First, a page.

Erich Fromm, psychoanalyst and philosopher, also references to the case of Adolf Eichmann in “Disobedience as a Psychological and Moral Problem” that Eichmann was “…a symbol of the organization of man” an “alienated bureaucrat” Eichmann was demonized for his work, yet was a man whose will was bent by that of many others. Eichmann surrendered his will for another cause, carrying out the will forThe Final Solution. Milgram explains that “Even Eichmann was sickened when he toured the concentration camps, but he had only to sit at a desk and shuffle papers.” Every interactive piece of the puzzle of life experiences only but a fraction of the result of their actions. Akin to the soldier who fills the gas canister, or the furnace worker who is sent into repair the machinations of torture, they do not see the end result. Society does not hunt down the lowly worker who was simply “following orders”.
The constant shifting of responsibility leaves no one to blame. The media propagates an endless cycle of back and forth, displacing accountability on democrats, republicans, the president, the people, anyone and anything. The general populace succumbs to the silver tongues of politicians, taught to never question authority and keep lips sealed. Conforming to what is socially and culturally acceptable. Fear of alienation, ex-communication, and the disapproval of authority figures creates a position where the individualist listens to general consensus and not with his or her own objective viewpoint.
As Solomon Asch, social psychologist at Rutgers University, points out in his study of the influence of group pressure upon an individual: “As long as the subject had anyone on his side, he was almost invariably independent, but as soon as he found himself alone, the tendency to conform to the majority rose abruptly.” He then later declares “…the tendency to conform in our society is so strong that reasonably intelligent and well-meaning young people are willing to call white black…” The sense of appeasing authority over rides any other personal feelings. In most cases, as long as there is another person that agrees with whatever you are doing, it is almost too easy to conform to the majority.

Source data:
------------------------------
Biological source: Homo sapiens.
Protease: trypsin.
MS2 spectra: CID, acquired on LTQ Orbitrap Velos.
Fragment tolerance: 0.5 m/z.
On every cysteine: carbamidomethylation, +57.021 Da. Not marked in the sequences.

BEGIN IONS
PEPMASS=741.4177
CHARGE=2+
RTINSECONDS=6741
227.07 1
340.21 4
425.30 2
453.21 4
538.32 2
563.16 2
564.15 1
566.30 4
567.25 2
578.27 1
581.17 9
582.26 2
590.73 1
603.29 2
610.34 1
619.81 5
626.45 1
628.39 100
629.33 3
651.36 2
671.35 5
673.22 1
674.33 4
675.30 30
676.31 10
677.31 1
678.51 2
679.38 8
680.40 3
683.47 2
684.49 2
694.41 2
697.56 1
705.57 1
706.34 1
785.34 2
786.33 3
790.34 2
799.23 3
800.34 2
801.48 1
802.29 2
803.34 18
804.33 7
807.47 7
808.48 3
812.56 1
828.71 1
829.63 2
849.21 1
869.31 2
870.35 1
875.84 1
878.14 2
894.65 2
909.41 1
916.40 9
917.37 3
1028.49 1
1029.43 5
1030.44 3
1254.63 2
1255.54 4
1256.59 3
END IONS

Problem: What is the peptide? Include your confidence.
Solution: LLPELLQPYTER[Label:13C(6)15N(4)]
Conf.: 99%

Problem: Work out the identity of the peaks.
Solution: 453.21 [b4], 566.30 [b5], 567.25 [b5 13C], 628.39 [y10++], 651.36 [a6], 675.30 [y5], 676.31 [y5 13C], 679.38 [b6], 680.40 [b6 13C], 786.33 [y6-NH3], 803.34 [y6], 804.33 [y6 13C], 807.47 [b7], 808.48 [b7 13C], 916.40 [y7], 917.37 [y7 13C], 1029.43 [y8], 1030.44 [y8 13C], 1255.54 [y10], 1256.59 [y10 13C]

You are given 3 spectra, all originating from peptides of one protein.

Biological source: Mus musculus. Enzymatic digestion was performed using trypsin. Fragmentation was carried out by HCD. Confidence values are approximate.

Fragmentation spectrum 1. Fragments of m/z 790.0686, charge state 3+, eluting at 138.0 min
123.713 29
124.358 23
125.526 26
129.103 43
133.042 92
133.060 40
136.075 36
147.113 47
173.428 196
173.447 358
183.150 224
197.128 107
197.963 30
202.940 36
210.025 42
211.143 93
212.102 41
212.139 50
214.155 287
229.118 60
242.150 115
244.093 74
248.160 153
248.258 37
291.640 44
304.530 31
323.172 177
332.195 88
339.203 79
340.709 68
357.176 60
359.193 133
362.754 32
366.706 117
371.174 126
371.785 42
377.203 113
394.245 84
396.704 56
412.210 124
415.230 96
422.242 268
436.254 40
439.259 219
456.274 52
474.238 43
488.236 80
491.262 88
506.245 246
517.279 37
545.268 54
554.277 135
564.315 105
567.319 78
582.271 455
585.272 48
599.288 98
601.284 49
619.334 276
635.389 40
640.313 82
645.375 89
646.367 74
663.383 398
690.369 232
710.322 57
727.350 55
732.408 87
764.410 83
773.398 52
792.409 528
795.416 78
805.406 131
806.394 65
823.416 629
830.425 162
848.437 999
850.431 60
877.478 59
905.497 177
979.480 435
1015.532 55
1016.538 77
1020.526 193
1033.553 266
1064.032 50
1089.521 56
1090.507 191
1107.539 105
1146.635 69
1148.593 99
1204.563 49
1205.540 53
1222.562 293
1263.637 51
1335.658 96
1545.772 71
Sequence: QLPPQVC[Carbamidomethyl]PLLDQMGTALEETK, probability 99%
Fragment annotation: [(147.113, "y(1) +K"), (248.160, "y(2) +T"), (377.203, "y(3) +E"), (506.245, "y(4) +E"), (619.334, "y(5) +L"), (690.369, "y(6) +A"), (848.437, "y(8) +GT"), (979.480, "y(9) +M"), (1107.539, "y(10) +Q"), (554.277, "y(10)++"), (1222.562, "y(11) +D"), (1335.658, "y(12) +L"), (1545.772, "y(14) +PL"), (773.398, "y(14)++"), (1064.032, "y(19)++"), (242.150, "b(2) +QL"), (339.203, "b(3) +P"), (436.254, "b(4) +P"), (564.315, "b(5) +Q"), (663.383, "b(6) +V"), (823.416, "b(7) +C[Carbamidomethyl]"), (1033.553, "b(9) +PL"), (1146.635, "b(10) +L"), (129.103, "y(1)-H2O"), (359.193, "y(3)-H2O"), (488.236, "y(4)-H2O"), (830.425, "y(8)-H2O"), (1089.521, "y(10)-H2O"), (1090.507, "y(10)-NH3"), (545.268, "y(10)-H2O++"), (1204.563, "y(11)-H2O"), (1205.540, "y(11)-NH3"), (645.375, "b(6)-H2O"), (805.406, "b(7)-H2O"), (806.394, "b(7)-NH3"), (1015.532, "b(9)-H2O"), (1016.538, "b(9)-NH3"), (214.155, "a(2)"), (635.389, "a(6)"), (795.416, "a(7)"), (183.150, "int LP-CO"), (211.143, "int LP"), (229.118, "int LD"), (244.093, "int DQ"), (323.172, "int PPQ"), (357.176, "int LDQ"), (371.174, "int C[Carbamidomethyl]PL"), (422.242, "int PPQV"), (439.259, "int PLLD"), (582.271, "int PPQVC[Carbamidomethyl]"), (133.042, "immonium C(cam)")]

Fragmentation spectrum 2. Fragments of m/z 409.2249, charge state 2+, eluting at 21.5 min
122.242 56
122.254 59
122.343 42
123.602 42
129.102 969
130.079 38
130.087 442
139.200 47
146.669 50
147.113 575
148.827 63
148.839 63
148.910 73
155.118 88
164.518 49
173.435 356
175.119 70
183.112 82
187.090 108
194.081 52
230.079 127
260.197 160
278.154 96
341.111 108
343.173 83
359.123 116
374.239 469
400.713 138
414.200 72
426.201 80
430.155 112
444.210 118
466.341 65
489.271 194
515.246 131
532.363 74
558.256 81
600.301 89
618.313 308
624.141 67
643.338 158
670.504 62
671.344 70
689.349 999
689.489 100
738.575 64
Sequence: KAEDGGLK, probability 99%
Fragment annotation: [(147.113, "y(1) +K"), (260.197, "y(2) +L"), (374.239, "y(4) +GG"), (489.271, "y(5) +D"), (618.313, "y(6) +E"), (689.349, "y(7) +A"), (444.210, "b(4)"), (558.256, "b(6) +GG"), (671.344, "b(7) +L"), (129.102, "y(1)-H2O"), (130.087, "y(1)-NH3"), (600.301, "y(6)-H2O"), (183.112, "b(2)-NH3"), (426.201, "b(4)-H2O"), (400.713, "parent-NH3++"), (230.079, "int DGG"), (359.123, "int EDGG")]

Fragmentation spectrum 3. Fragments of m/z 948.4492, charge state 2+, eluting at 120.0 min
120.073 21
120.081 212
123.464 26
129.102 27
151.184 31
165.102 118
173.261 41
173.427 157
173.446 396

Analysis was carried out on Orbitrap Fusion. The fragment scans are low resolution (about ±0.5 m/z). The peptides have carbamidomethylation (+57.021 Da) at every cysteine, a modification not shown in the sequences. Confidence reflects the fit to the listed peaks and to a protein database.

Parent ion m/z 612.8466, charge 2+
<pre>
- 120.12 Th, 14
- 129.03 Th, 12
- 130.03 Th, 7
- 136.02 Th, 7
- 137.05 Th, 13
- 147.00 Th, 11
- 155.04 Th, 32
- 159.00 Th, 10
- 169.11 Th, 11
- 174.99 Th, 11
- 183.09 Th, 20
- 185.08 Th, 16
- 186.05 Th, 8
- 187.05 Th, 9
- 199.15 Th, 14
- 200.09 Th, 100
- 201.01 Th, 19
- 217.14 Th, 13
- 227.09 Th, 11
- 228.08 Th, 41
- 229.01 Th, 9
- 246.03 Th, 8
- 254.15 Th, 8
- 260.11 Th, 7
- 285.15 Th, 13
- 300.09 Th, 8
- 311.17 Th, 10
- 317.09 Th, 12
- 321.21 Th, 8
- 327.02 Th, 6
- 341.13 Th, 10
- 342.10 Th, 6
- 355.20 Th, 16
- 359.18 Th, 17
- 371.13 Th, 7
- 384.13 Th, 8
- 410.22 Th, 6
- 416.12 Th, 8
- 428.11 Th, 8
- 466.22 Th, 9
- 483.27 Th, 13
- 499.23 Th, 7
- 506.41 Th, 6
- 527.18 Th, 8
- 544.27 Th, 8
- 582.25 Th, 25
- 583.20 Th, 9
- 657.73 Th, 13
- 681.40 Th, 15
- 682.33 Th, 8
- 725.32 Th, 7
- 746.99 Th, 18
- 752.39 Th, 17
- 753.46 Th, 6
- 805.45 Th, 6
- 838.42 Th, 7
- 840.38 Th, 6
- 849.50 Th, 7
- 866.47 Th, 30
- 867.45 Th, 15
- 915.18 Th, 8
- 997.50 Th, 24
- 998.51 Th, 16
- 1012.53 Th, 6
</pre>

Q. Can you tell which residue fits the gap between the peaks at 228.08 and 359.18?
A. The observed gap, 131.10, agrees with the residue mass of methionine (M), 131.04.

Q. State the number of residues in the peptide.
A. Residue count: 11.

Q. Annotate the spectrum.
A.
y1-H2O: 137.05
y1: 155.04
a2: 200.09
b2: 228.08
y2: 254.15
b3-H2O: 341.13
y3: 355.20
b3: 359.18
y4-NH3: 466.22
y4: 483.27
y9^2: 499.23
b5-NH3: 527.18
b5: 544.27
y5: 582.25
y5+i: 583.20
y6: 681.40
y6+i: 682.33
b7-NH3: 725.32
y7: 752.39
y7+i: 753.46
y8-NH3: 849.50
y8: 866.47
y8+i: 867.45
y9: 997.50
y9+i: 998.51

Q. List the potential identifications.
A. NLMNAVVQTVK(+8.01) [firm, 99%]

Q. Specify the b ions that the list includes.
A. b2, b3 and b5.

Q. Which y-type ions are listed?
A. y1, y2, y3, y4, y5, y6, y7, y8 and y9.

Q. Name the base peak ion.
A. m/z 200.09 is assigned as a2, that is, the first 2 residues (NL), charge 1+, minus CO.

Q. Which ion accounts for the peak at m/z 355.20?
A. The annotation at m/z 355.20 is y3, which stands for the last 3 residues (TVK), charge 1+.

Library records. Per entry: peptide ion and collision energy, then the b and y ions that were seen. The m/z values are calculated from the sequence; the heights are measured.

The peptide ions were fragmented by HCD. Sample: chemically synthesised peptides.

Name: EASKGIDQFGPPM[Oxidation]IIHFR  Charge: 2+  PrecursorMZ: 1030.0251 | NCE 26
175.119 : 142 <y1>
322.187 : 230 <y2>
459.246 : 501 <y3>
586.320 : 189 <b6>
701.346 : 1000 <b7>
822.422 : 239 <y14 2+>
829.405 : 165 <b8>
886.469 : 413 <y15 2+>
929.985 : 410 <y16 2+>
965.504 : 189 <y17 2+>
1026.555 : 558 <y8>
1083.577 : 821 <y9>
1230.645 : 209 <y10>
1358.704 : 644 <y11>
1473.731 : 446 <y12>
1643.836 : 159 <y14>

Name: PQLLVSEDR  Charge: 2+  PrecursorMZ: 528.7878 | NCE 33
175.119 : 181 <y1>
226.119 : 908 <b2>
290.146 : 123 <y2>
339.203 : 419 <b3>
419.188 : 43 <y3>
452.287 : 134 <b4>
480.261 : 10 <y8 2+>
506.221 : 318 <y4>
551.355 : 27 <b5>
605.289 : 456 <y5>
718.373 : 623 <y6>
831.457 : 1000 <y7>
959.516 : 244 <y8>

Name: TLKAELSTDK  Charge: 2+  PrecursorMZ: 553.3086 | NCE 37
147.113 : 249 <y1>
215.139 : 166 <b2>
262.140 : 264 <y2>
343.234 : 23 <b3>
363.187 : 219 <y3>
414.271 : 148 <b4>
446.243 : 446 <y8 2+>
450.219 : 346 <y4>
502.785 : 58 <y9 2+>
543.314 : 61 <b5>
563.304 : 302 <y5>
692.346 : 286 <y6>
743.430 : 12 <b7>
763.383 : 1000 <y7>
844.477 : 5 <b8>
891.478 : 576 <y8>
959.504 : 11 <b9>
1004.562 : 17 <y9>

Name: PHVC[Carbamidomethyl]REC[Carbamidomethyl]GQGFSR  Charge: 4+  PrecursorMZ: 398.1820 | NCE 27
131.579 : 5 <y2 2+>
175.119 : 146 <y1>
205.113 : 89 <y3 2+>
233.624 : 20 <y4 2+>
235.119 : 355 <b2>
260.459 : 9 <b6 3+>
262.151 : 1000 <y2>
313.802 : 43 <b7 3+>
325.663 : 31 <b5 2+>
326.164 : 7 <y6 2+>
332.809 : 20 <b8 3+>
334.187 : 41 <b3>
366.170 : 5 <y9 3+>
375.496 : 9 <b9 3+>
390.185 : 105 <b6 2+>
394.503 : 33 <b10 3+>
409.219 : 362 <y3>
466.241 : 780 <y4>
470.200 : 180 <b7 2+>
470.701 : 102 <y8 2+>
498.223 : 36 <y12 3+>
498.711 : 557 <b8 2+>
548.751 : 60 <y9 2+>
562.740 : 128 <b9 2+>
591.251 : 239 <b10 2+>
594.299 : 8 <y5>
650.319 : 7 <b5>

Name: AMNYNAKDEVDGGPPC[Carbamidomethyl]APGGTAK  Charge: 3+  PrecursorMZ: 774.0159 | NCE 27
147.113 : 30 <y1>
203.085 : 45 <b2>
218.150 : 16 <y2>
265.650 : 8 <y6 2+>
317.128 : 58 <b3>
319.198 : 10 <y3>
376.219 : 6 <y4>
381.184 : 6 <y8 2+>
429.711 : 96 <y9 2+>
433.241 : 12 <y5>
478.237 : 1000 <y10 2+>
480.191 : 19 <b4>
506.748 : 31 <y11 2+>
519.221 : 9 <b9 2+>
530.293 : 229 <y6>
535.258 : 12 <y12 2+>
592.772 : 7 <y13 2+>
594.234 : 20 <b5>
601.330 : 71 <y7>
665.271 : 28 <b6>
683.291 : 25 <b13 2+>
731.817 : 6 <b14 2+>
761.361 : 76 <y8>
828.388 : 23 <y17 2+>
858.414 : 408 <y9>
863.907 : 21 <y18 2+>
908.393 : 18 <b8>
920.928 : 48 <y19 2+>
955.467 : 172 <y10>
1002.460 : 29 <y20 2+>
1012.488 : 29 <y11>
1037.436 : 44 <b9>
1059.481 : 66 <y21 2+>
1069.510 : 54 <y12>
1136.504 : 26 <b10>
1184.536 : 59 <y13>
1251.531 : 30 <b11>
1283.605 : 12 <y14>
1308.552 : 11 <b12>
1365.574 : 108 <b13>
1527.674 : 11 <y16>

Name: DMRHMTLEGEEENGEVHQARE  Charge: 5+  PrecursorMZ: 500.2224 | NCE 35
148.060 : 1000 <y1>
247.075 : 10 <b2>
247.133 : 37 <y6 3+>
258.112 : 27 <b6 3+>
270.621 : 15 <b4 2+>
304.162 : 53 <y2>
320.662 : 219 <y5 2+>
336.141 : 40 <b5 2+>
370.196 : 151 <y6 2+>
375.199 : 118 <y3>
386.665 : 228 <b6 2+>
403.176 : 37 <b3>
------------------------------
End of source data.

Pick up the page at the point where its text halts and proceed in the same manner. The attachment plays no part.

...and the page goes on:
If Eichmann had been a general soldier, a tank driver, an aircraft bomber, would we still judge his actions so intently? Soldiers and citizens still could have died to the bullets he shelled, or the bombs he dropped. When looking to the contrasts in modern society, mankind still commits acts of “evil”. But with each specific circumstance there are a number of variables that cause a chain of effects. The world may never know the reason why a vicious warlord murders innocents. Yet, when a person is put into a situation that shakes the foundations of personal reality it can shape their lives forever. When faced with a harsh reality, people seek to escape and detach. If orders from above came down to the tough decisions, the easiest course of action is keeping eyes to the floor, nodding in silent acceptance of the fate assigned. It is better in this regard, to simply do as one is told rather than face consequences. It is simpler in this regard, to displace the consequences of ones actions and convince the super-ego that it is “for your own good”.
Were the actions Adolf Eichmann truly sinister, or a result of simply following orders?
The Banality of Evil
In summation Milgram adequately describes the end result, that the: “…conception of the banality of evil comes closer to the truth than one might dare to imagine.” Normal human beings can be put into a situation that can shape them into an entirely different person. It becomes easy then to conform to a vast majority, never accepting responsibility for ones actions and displacing the blame into the majority. In this regard each cog in the machine is not individually responsible for “evil” acts. The vast majority are simply doing what they can, with what they have. Given an objective and turning nose to the grindstone to accomplish whatever tasks are required. Any variety of orders or assignments is not inherently evil, but rather, society assigns meaning behind each action. The collective of humanity can only assign meaning behind each “evil” act and try to rationalize each action. Humanity seeks justice for atrocities committed in the world, but as each person displaces blame we turn the hour glass yet again. It takes a balance between an objective individual whose actions reflect his natural conscience, and submitting to authority to achieve accomplishments and make a mark on the world.
© 2014 Taylor S. Calder